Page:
The Skeptic: Oh,
my God, look! They have given it to Muhammad Ali! That Greek vase of theirs to
him. Look at him there on the cover, cavorting about in a tuxedo and wearing a
That's a rented tuxedo. He's only got about three suits.
How do you know a thing like that?
W: Well, I'm sort
of a student...
S: You mean
you're a boxer?
W: No, I spend a
lot of time studying Muhammad Ali. He can become a fixation with someone who
writes, perhaps because he may be the most astonishing athlete of our time.
Charismatic. Talented. Outspoken. Possibly of tragic stature.
Unpredictable—both in the ring and out. You never know whether he's going to
come in fat or lean, or what sort of fight he has in mind. The only sure bet is
that you're going to be surprised. Even his opponents can never be sure what
he's going to do. In the second Liston fight, Ali was going to whip a red
bullfight muleta out of his boxing trunks and wave it at Sonny in the first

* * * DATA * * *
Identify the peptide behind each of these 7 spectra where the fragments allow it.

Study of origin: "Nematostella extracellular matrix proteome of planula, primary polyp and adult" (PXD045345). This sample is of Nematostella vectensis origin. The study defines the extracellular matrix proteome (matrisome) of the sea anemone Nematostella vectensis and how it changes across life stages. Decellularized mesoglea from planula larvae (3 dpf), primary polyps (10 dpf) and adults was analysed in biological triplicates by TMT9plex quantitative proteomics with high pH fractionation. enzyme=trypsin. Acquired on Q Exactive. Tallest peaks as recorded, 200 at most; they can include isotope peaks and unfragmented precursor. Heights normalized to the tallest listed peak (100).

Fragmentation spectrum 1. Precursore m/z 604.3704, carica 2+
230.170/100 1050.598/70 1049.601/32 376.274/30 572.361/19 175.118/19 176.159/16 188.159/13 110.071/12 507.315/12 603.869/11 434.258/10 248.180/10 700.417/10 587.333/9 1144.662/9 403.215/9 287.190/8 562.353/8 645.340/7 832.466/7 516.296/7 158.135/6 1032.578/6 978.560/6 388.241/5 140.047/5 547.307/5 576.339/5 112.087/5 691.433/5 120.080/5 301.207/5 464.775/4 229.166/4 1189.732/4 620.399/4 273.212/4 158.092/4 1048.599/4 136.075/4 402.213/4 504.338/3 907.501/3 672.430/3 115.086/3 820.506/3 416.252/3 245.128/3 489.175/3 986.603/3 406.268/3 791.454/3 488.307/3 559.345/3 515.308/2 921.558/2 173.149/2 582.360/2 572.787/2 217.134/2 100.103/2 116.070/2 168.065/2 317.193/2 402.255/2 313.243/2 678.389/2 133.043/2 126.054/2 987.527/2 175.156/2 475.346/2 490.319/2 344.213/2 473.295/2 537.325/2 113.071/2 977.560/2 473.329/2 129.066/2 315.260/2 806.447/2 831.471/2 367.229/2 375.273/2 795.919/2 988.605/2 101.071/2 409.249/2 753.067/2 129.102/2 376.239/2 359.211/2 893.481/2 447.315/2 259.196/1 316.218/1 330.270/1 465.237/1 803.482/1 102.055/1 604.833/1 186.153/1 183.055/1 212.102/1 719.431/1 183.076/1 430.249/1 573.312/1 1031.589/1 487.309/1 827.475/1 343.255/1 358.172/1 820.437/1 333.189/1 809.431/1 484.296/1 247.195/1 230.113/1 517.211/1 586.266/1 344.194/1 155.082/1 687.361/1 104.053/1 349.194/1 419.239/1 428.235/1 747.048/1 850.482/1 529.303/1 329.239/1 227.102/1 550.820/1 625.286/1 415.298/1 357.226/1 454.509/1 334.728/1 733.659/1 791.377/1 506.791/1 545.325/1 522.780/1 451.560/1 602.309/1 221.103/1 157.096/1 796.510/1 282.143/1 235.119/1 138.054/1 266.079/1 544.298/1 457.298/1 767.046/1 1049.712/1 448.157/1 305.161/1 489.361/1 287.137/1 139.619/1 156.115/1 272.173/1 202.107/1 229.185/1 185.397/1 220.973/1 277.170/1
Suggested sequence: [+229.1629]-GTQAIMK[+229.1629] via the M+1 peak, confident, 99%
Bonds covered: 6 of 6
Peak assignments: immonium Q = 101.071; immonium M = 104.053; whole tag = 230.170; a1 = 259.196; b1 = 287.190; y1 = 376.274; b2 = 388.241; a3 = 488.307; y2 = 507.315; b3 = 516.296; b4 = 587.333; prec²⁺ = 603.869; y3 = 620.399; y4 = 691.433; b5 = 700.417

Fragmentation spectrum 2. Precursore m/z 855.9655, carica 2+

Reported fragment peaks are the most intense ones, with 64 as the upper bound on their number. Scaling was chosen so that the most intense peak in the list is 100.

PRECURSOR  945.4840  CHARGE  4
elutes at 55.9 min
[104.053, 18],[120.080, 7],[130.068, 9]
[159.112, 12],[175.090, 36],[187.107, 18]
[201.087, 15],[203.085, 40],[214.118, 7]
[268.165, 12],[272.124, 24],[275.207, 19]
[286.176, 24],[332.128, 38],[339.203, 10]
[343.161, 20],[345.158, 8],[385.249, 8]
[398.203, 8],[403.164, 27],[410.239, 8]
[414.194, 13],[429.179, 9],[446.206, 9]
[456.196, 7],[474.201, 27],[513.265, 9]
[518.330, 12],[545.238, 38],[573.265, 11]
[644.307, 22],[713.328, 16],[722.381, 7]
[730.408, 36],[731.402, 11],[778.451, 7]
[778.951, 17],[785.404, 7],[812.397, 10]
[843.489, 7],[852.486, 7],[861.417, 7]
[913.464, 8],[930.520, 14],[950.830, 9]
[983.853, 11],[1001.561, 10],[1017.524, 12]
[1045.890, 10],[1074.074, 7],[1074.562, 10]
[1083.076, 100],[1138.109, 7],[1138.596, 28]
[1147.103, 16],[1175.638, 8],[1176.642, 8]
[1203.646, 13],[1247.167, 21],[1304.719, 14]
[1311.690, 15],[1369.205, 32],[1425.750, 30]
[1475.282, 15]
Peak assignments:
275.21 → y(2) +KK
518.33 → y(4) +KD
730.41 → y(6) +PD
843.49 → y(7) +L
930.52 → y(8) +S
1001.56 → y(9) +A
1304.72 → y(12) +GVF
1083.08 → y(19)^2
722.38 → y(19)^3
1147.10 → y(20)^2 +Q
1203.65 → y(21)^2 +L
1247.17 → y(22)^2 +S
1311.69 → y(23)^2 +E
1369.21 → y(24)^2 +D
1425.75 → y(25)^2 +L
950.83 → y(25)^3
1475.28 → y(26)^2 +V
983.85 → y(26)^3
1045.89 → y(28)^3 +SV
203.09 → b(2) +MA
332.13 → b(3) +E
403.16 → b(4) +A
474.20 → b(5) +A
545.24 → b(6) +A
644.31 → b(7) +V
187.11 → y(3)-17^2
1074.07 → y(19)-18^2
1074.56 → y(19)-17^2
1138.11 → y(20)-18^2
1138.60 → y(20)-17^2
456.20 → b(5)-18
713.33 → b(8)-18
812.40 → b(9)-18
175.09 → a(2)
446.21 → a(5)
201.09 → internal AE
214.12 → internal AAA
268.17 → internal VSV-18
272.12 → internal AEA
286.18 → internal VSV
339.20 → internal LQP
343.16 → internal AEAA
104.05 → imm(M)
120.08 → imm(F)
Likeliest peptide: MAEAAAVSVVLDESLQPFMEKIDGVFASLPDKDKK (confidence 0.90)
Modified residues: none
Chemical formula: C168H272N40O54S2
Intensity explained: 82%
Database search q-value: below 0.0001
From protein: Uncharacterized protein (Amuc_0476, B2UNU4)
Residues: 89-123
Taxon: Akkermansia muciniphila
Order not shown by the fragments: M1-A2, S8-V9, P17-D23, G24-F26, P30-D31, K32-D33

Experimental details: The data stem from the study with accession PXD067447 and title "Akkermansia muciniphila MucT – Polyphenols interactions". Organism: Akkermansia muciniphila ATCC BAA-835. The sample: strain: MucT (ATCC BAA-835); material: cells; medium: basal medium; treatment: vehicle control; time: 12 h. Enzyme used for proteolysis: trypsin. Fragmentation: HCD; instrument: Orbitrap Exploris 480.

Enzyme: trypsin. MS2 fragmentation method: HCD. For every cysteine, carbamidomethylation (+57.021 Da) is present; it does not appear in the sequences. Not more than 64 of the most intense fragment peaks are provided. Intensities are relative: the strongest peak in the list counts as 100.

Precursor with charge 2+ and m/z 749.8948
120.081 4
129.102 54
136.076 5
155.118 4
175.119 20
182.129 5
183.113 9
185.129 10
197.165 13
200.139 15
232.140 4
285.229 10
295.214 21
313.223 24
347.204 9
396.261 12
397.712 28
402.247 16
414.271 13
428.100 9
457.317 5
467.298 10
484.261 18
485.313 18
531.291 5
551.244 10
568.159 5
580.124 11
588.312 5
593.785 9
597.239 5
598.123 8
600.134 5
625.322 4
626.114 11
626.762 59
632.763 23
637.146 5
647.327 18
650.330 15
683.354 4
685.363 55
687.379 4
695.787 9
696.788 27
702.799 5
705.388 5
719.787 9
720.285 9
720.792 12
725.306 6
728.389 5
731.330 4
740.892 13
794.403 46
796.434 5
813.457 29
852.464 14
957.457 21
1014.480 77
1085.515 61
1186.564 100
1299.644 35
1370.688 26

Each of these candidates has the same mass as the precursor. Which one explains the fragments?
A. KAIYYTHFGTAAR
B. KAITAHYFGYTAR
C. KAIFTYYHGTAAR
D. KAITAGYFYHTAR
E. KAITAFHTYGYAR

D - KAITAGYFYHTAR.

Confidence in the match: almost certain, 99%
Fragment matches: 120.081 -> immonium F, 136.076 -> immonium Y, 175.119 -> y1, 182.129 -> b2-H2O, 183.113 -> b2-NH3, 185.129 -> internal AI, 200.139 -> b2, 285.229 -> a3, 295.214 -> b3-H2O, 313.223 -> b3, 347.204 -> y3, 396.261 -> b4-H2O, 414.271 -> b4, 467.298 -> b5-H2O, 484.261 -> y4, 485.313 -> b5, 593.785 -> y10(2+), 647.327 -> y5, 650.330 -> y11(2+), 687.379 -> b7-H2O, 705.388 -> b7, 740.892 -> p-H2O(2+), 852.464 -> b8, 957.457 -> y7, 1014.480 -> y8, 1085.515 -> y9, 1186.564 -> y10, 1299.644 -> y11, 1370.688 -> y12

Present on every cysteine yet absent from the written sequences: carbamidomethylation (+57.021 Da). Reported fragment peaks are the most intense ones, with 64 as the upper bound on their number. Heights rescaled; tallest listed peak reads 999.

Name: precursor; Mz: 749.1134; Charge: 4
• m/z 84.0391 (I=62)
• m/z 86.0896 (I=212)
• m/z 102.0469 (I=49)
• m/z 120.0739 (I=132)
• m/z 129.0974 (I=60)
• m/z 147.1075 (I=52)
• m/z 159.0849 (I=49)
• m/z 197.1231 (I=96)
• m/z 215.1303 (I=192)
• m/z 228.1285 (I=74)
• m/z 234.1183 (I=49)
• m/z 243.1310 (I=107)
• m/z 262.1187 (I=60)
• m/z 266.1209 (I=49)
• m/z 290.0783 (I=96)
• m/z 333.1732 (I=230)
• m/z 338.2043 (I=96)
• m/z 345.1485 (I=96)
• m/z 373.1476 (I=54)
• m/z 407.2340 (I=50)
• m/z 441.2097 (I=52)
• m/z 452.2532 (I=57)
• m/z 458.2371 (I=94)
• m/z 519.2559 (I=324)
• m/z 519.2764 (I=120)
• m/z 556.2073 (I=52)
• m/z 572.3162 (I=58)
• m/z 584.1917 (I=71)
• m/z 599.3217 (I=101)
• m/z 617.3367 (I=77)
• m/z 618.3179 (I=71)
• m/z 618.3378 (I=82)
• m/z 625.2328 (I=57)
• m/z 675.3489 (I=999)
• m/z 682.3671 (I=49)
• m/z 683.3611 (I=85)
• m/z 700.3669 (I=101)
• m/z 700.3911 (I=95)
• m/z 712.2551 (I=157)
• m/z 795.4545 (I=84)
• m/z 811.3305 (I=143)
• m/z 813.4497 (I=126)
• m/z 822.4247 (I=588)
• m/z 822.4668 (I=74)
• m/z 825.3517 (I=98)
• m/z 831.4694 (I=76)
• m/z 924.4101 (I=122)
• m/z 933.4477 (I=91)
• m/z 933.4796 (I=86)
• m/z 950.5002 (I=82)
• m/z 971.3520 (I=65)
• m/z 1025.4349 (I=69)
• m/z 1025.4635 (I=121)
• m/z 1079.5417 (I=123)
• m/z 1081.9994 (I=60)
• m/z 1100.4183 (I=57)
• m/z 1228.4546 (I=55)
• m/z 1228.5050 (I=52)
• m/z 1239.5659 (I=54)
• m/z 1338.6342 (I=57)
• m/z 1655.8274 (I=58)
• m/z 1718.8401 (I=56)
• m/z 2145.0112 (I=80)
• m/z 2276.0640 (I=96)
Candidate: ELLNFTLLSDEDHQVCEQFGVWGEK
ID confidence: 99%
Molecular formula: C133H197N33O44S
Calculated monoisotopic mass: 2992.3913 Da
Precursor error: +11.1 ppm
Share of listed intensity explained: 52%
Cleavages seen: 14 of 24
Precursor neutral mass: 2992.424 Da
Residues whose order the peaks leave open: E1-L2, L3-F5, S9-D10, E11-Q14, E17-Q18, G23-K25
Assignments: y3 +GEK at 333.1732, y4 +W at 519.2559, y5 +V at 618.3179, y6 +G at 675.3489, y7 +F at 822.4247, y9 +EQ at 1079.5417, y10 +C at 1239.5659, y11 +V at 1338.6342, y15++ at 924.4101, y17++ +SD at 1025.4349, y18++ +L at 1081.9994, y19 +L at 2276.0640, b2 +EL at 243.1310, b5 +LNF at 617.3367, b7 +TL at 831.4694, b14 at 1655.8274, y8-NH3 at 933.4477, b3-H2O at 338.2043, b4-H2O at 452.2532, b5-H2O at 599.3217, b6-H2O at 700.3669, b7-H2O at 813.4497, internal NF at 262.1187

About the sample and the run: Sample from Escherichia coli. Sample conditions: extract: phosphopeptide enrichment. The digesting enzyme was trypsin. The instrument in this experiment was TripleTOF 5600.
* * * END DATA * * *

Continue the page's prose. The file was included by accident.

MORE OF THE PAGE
S: Well, the
guy's a nut.
W:...but at the
last moment Ali forgot the muleta. I mean where does one buy a muleta in
Lewiston, Maine? But then Ali's behavior outside the ring is just as
controversial; it has made him a historical as well as a sports figure. I would
think that anyone with young grandchildren coming along had better be prepared
one day to answer, "Tell me about Muhammad Ali." Of course, even then
Ali could very well still be heavyweight champion of the world.
S: Fat chance!
Did you think he was going to win in Za�re?
W: Truthfully, I
was among those frightened for him. George Foreman seemed just too awesome.
Archie Moore, who was working in Foreman's corner, told me that just before
going out to the ring, Foreman joined hands in his dressing room with his
boxing trust—Dick Sadler, Sandy Saddler and Archie—in a sort of prayer ritual
that they had practiced since Foreman became champion in Jamaica with his
victory over Joe Frazier. They had done it in Caracas, Venezuela before Foreman
knocked out Ken Norton in the second round. Now they were holding hands again
in Za�re, and Archie Moore, who had his head bowed, found himself thinking that
he should pray for Muhammad Ali's safety. Here's what he said: "I was
praying, and in great sincerity, that George wouldn't kill Ali. I really felt
that was a possibility. George truly doesn't know his own strength."